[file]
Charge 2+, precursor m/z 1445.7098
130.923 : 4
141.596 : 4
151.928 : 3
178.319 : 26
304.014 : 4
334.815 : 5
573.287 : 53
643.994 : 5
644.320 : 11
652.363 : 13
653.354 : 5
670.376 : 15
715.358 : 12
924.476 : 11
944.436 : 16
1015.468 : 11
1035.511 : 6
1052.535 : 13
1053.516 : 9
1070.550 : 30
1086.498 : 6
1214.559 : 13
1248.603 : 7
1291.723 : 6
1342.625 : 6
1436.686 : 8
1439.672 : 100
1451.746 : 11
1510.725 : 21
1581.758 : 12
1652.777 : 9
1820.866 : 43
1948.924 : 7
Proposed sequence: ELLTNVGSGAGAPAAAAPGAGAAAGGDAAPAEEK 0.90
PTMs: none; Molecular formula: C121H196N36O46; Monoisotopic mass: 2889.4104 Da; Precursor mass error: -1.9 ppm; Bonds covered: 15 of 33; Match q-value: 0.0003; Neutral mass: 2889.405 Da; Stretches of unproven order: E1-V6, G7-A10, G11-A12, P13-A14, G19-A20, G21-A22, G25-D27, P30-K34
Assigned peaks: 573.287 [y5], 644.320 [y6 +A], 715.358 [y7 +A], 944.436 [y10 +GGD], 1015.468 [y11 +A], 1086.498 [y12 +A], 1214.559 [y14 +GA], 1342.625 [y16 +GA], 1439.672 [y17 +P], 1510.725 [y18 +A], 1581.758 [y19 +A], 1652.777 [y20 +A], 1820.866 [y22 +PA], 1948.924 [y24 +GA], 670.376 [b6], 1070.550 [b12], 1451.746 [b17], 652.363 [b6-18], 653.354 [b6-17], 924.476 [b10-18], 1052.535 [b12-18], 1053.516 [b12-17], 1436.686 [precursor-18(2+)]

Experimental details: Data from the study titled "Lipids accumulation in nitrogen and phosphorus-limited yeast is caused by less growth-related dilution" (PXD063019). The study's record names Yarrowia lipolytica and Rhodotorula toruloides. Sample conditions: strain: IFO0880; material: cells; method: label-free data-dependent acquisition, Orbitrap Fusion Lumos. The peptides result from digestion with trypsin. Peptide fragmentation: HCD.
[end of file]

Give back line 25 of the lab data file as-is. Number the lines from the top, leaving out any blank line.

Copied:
1291.723 : 6